And now, facing 2021, I know it’ll be much the same. I walk into this year of teaching knowing a bit more what to expect. I won’t be playing quite as many concerts.

But I’ll be back blogging! Hope you can join me on my weekly (or so) rants and reflections….

So I’m going to come out and say it – our current National anthem makes me uncomfortable. So if this makes you angry, and you don’t want to know why, stop reading. Go and make a cup of tea and look at Buzzfeed, or something like that.

I am not Indigenous, but I work with a lot of children who are. And many of them have been told by their families not to sing ‘Advance Australia Fair’. For a number of reasons. The ‘young’ part. The ‘free’ part. The ‘wealth for toil’ part. Senator Briggs says things very well here… It’s hard to talk to a child about this who is obviously conflicted – their school is wanting them to sing it, and their family is saying it’s wrong. So what do they do? (And why should they be put in that position anyway?) I am also uncomfortable with the line in the second verse about ‘We’ve boundless plains to share’. If we have, why is our refugee policy the way it currently is?

I’ve tried to change things as much as I can in the schools I’m in, introducing a first verse in Sydney Eora language, and creating a backing track that is good to sing with. But the song is awkward to sing as well – lots of jumps, and a big range. It’s not my favourite musical thing to sing either.

Why am I reflecting on this at the moment?

You see, I am going to teach a version of ‘We are Australian’ to a large group of children I see regularly. We’re going to sing the chorus first in an Indigenous language (one from Broome. Kids love singing in languages, and it’s a fabulous, fabulous learning tool.), and then in English. It’s a great song – really singable. The verses are really well written – they cover so many things carefully and respectfully. And what a great sentiment. I am. You are. We are Australian. All of us. We’re all here, and living together.

So why are we sticking with a song that makes people uncomfortable and angry? A song that was only decided on in 1984? A song that’s difficult to sing? I shake my head, you know. And I continue to sit and wonder.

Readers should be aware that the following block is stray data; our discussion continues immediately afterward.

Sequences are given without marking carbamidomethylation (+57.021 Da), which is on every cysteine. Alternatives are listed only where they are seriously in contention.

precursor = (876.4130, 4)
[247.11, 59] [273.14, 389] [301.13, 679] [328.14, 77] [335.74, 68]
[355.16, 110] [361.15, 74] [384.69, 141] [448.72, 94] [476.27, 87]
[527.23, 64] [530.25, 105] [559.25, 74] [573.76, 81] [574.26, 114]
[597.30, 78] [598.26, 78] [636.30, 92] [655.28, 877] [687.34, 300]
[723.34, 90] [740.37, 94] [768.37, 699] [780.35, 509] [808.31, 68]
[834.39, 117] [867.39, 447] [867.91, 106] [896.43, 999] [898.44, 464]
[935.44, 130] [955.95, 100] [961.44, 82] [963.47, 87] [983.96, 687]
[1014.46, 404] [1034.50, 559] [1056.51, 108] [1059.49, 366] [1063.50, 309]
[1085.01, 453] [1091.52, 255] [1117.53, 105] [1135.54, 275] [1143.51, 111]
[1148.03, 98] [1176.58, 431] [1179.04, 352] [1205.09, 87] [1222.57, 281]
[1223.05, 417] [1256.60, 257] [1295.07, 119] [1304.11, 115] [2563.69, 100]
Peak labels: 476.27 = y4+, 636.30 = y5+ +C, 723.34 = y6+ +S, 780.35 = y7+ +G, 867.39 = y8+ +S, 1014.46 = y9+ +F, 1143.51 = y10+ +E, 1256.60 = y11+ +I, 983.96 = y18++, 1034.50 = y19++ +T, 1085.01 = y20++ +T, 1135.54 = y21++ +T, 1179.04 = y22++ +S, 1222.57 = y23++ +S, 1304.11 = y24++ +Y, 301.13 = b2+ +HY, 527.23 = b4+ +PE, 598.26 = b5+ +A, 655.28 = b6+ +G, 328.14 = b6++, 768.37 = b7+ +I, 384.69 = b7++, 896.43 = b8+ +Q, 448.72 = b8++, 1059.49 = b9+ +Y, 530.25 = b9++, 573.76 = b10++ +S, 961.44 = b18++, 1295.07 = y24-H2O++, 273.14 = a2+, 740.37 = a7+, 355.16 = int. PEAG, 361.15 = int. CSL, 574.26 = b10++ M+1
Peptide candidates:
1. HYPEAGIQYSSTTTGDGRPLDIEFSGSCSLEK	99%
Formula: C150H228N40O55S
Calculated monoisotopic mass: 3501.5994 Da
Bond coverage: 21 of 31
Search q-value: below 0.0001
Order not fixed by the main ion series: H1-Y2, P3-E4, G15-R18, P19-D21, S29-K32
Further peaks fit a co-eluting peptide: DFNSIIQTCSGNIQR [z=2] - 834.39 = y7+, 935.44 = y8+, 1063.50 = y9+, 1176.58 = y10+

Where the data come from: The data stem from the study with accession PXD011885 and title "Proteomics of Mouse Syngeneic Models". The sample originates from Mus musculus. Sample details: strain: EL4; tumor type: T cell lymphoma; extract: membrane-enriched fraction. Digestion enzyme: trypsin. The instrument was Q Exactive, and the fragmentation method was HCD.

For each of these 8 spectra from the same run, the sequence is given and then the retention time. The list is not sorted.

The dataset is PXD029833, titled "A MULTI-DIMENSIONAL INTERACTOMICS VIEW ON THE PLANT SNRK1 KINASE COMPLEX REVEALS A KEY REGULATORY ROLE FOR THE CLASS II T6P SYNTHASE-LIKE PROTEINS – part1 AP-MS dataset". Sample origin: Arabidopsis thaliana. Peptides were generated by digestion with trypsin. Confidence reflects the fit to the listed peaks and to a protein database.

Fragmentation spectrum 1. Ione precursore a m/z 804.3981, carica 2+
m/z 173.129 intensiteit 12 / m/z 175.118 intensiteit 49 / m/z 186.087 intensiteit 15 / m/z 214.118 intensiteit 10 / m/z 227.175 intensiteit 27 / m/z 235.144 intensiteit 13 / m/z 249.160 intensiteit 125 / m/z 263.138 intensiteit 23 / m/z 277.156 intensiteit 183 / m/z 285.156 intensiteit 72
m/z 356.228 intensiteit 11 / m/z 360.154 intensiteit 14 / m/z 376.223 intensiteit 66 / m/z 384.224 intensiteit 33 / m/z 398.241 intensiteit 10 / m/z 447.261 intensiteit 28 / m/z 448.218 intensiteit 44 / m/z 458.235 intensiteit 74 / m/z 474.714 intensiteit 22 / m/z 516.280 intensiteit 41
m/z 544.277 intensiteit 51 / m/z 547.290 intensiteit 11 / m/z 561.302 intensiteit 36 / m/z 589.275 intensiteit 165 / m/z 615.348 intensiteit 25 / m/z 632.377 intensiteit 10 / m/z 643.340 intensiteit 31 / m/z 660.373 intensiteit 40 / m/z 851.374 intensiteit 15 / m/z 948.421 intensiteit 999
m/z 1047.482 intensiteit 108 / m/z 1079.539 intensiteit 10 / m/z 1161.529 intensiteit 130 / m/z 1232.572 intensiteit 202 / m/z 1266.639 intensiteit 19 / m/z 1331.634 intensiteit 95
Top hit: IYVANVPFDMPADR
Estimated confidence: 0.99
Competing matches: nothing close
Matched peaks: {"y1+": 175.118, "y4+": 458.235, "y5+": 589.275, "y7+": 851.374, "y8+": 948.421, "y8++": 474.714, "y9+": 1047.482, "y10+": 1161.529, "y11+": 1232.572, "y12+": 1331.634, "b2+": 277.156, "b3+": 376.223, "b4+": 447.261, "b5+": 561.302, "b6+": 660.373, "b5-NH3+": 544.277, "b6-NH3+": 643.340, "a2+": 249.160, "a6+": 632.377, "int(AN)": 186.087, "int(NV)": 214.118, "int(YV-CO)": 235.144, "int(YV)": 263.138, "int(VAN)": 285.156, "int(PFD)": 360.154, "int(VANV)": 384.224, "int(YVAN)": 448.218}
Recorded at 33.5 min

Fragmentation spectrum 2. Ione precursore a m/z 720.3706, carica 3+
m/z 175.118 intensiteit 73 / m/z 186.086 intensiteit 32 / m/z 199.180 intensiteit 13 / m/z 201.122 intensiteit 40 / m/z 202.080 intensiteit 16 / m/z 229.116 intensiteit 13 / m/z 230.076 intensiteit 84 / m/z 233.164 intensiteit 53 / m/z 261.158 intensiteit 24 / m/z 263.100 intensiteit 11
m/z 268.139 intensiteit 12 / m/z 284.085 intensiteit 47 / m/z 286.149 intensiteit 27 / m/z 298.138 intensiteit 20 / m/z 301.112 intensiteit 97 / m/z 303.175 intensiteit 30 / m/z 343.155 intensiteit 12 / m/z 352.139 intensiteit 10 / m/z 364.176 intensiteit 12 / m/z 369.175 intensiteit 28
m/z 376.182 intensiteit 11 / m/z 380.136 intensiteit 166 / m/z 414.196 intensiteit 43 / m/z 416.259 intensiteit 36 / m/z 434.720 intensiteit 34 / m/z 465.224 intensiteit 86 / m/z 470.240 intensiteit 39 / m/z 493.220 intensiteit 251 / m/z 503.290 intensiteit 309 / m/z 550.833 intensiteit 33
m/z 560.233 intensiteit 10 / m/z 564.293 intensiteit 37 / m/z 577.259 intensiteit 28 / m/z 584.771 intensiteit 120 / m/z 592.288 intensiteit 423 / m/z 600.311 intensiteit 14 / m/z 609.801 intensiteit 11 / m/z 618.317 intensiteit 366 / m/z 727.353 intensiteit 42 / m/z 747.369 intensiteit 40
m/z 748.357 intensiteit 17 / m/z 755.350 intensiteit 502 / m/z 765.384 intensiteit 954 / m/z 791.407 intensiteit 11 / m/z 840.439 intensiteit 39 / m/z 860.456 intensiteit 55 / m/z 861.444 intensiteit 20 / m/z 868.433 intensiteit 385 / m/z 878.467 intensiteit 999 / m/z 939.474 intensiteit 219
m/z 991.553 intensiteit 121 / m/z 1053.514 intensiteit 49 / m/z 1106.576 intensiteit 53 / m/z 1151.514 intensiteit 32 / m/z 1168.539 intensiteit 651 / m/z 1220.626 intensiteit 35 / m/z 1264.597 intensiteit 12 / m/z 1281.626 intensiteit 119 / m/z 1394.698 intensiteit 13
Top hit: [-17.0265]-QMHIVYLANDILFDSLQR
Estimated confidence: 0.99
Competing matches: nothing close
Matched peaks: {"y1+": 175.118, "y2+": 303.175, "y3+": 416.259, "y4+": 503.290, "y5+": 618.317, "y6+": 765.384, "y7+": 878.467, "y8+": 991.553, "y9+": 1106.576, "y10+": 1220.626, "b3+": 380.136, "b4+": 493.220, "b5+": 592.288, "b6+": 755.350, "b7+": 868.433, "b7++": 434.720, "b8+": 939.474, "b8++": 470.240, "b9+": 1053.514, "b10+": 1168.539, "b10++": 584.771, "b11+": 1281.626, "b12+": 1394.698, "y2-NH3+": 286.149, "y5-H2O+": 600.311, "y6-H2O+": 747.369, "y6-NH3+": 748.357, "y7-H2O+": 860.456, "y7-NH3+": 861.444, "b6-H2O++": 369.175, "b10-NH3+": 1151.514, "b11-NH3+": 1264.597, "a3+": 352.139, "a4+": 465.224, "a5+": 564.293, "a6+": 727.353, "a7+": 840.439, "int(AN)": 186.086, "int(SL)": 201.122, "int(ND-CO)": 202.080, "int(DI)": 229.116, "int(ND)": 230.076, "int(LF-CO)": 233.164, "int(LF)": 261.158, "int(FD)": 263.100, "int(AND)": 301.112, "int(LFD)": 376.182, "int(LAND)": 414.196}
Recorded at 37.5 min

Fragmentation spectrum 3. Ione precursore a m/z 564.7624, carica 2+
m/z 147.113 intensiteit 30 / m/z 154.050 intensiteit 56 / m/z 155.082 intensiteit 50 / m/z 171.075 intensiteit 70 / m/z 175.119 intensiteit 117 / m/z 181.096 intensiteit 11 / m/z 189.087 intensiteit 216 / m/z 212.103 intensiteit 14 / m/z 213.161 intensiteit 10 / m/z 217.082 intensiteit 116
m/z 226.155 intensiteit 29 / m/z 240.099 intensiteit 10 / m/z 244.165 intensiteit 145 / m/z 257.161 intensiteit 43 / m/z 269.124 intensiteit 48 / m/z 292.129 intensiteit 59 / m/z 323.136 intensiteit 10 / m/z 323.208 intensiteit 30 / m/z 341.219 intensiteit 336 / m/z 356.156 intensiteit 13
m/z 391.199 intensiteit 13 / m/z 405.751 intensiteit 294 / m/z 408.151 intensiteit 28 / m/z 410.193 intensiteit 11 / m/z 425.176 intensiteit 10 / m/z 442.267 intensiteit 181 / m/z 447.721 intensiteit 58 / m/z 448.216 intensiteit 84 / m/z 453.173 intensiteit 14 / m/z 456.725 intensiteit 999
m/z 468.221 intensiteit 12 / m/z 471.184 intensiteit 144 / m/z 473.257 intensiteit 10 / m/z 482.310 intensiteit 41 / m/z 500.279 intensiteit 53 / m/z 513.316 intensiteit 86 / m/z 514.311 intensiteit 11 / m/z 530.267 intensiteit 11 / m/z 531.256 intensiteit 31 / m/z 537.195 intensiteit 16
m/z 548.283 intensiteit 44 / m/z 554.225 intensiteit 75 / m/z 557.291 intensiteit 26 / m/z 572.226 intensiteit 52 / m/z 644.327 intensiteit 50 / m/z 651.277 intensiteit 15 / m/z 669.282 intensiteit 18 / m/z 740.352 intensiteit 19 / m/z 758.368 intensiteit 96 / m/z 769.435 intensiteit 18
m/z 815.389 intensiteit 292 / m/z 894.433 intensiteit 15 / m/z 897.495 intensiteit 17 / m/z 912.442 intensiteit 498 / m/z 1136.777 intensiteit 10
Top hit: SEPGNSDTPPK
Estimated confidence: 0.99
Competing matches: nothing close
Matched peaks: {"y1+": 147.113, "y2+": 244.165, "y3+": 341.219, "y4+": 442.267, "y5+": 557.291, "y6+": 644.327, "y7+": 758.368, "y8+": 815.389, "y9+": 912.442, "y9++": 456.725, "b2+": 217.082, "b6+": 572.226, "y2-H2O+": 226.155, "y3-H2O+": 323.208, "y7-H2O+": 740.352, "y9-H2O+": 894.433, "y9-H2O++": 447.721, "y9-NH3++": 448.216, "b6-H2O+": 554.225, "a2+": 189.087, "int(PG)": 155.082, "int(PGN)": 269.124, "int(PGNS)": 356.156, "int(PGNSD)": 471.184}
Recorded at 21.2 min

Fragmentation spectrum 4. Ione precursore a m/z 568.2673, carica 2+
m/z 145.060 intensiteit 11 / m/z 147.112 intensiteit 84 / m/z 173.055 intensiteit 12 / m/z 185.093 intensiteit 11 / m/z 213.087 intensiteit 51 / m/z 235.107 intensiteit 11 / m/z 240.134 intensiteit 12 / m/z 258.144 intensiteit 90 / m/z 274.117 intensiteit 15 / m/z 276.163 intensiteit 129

I teach in schools three days a week. And I am KNACKERED. I don’t know how teachers are doing it five days a week. Here’s what it’s like….

Kids are TIRED. They are exhausted. And that means no-one has any patience for their class mates. There’s more kids in tears, more kids angry, more weird behaviour going on.

Kids are anxious. And that throws up all sorts of strange behaviour – and conversations that need to be had, but navigated so carefully. Their teachers are doing this, you know.

Any kids that are ‘active’ are bouncing off the walls right now. This makes teaching hard.

Many kids have really withdrawn into themselves after weeks of staring at a computer screen. Imagine also needing to teach this – along the really active kids.

No little people has a very strong sense of community right now. So kids aren’t helping others very much, or looking out for one another. This makes things even harder.

Playgrounds are ROUGH. Tears. Lots of.

And through this the teachers are teaching. They are smiling. They are doing their absolute best. They are putting up with all sorts of stuff – and they are doing their jobs. Wonderfully.

And the point of this? If you are reading this, and know a teacher, appreciate them. Buy them flowers. Or a coffee. Give them a thumbs-up. They are even more extraordinary than they were before.